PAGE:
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Forget the latest foodie fad or trendy diet, Suffolk is steeped in tradition and agriculture history and is home to world class food and drink producers. You're spoilt for choice as you stroll around and discover local vineyards, smokehouses and dairy farms, first class fish n chips and farmers' markets. And with an array of independent local cafés, bustling bake houses and cosy pubs, you'll find service with a smile all over Suffolk..

This independent gem in the middle of Woodbridge is owned by Harvey and his endearingly-nicknamed wife, Honey. Utterly passionate about great coffee and fantastic food, sourced locally and made on-site, the service is the friendliest in town.


Don't leave without trying the homemade pecan & apple muffin, and wash it down with their delicious signature coffee, which changes each season. And, their near-legendary afternoon tea is so lovingly prepared, you'll need to pre-order it.


This third generation family-run business originally opened in 1946. Nowadays this bustling bakery in Woodbridge boasts an incredible selection of hand-crafted breads and cakes, famously loved by locals. We spoke to the five siblings who run the business - David, Lindsey, Sera, Sophie and Andrea.

Heres what you need to Know...

Sit back and enjoy the gallery of local artists, take a seat in the garden (blankets are provided on chilly days) and keep an eye out for regular supperclubs, cocktail evenings and local music nights.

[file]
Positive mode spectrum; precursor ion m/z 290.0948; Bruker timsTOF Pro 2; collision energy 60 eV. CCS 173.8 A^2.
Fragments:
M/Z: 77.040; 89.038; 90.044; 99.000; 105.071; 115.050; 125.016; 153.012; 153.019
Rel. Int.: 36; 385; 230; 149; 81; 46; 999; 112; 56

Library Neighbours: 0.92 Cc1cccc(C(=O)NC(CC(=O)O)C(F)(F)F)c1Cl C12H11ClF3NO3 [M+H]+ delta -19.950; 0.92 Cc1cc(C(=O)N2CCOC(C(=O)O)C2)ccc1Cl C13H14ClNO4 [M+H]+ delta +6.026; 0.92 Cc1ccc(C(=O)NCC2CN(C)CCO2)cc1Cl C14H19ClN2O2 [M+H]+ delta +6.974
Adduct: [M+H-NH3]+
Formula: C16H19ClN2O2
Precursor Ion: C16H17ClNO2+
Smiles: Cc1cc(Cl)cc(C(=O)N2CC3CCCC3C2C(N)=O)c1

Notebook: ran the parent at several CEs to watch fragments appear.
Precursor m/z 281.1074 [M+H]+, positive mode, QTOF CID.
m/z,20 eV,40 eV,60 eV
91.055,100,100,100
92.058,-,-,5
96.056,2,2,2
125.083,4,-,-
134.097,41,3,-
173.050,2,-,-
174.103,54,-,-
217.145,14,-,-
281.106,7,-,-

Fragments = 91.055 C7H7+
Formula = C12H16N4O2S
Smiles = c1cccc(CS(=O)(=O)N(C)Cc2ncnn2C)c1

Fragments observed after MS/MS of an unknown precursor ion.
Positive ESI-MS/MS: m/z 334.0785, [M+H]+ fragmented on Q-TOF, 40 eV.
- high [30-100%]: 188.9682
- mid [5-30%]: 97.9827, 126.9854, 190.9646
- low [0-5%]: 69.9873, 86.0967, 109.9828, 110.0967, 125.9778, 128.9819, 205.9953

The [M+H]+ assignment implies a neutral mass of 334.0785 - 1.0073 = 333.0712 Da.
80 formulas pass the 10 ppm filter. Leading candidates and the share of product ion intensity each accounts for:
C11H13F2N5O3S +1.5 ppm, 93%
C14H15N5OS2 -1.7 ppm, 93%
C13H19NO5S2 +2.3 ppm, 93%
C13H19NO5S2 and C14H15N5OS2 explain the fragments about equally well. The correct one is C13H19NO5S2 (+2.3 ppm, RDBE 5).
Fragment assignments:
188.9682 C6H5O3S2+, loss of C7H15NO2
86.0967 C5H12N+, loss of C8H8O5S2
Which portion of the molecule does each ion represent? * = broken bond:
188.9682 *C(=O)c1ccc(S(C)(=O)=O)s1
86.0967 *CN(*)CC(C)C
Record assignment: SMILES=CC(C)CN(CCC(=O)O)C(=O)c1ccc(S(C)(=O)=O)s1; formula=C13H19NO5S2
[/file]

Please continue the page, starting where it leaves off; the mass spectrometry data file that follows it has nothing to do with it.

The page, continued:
• The most popular loaf is the Adnams Sourdough, flavoured with local Suffolk ale.

•Everything is made on site, even the jam for the doughnuts. You won't find any preservatives or E numbers!


•Their scrumptiously good 72-Hour Sourdough Loaf is made using smoked walnuts. The three day process creates a toasty, caramelised crust with a subtle sweet toffee taste.


•Most of the baking processes are the same as they were all those years ago, and the age-old recipes are a secret… having never been written down.

If you like rubbing shoulders with, well, just about everyone, then don't miss a visit to Britain's smallest pub; The Nutshell in Bury St Edmunds. Certified by the Guinness Book of Records as Britain's dinkiest drinking establishment, the bar measures just 15ft by 7ft and is filled with nick-knacks, historical photos and odd artefacts. Originally billed as a Museum of Art and Curiosities, the bar starting serving in 1867 and has been attracting pint-sized crowds ever since.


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